Second, the court noted that a Form 483 only describes the FDA’s “inspectional observations” and does not represent “a final agency determination.” Accordingly, the court held that “[b]ecause a Form 483 is interim FDA feedback, there is no standalone duty to disclose its existence.”[7]

Finally, the court reviewed each of the alleged misstatements to determine whether any were rendered misleading by the issuance or contents of the Form 483. Several statements were dismissed as inactionable puffery, and several others were found to be protected by the PSLRA’s safe harbor, including statements expressing optimism that CONTEPO would receive FDA approval.[8] The court also rejected plaintiff’s argument that several statements in Nabriva’s 10-K were misleading because they presented the risk of delayed FDA approval as a possibility, rather than a certainty in light of the Form 483’s observations. Judge Marrero acknowledged that the FDA’s interim observations were “concerning” and “quite serious,” but determined that plaintiff failed to allege facts showing why these violations could not be remedied before the final approval date.[9] Lastly, the court found that two of the company’s statements—about the potential receipt of FDA “warning letter[s]” and potential FDA “review issue[s]”—could arguably be rendered misleading by the Form 483, but that plaintiff failed to allege a strong inference of fraudulent intent with respect to either statement.[10] The court dismissed the complaint and ordered the plaintiff to show cause why the dismissal should not be with prejudice.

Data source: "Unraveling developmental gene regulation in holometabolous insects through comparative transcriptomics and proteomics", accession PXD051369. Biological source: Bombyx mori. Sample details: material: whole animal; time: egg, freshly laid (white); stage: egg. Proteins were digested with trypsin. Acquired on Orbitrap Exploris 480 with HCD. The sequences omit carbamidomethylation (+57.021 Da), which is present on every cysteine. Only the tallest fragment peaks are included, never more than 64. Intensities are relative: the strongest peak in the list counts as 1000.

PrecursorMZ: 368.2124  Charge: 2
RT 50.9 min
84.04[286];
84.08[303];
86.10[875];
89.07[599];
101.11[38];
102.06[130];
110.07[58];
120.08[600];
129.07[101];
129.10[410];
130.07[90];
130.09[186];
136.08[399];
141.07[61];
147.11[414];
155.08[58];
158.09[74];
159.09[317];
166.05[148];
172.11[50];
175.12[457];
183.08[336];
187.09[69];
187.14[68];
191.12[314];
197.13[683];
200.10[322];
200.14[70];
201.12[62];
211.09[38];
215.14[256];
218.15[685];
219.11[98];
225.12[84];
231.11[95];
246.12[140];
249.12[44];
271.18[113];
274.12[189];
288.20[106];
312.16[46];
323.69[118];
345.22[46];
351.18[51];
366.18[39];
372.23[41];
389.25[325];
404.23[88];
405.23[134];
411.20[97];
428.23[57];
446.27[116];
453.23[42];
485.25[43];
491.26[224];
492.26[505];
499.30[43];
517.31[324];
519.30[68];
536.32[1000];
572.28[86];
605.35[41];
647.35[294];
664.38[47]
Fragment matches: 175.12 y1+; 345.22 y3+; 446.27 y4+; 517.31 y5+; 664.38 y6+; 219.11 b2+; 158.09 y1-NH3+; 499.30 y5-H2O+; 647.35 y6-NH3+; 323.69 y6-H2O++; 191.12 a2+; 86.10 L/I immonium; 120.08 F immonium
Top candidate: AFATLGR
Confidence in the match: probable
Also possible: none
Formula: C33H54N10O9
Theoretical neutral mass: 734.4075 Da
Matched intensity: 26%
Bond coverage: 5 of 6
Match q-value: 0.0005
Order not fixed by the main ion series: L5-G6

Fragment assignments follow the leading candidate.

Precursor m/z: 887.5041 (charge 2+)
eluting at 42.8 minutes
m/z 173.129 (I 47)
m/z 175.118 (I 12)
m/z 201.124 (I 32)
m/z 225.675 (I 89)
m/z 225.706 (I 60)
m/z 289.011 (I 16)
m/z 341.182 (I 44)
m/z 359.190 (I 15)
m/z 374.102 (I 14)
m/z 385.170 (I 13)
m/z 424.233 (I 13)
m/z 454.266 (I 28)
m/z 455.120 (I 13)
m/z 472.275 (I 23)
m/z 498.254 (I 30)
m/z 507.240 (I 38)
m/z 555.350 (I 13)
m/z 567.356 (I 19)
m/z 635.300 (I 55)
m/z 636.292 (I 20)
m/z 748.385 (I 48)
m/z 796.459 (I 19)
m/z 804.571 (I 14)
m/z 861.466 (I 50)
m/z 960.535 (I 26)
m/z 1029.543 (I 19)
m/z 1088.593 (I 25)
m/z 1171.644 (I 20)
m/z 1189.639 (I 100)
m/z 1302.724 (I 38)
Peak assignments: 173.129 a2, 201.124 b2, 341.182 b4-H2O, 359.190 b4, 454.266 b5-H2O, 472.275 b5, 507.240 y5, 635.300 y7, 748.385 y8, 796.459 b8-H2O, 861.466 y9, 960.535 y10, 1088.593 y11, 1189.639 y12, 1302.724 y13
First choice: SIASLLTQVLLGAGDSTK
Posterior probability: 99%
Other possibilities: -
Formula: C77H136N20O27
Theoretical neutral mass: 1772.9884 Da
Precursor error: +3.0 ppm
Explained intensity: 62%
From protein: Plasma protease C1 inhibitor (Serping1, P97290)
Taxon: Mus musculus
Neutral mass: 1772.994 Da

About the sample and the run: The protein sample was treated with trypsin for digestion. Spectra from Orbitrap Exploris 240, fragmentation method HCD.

Implications of the Nabriva Decision

The Nabriva decision appears to be the first issued in the Second Circuit providing guidance to pharmaceutical companies about their disclosure obligations with respect to the receipt or contents of a Form 483. First and foremost, the decision provides that there is no standalone duty to disclose a Form 483 to investors. Although such a duty could arise if necessary to correct a prior statement, the contents of a Form 483—even if “concerning”—do not render misleading forward-looking statements expressing optimism about FDA approval. Similarly, unless the significant conditions identified in a Form 483 are so dire that they cannot be remedied before a scheduled FDA approval date, it does not render misleading statements portraying the risk of delayed approval as a mere possibility rather than a certainty. Finally, although the court found that the Form 483 in this case was not immaterial as a matter of law, it left open the possibility that the receipt and contents of such a form could be immaterial to a company that is less dependent on the approval and success of a particular drug.

 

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[1]      Schaeffer v. Nabriva Therapeutics plc, et al, No. 19 Civ. 4183, slip op. at 5–6 (S.D.N.Y. Apr. 28, 2020).

[2]      Id. at 7–9. 

[3]      Id. at 11.

[4]      Id. at 7.

[5]      See Pub. Pension Fund Grp. v. KV Pharm. Co., 679 F.3d 972, 982–83 (8th Cir. 2012); In re Genzyme Corp. Sec. Litig., 754 F. 3d 31, 42 n.4 (1st Cir. 2014).

[6]      Id. at 26.

[7]      Id. at 27.

[8]      Id. at 27–31.

[9]      Id. at 31–33. 

[10]     Id. at 34–36, 38.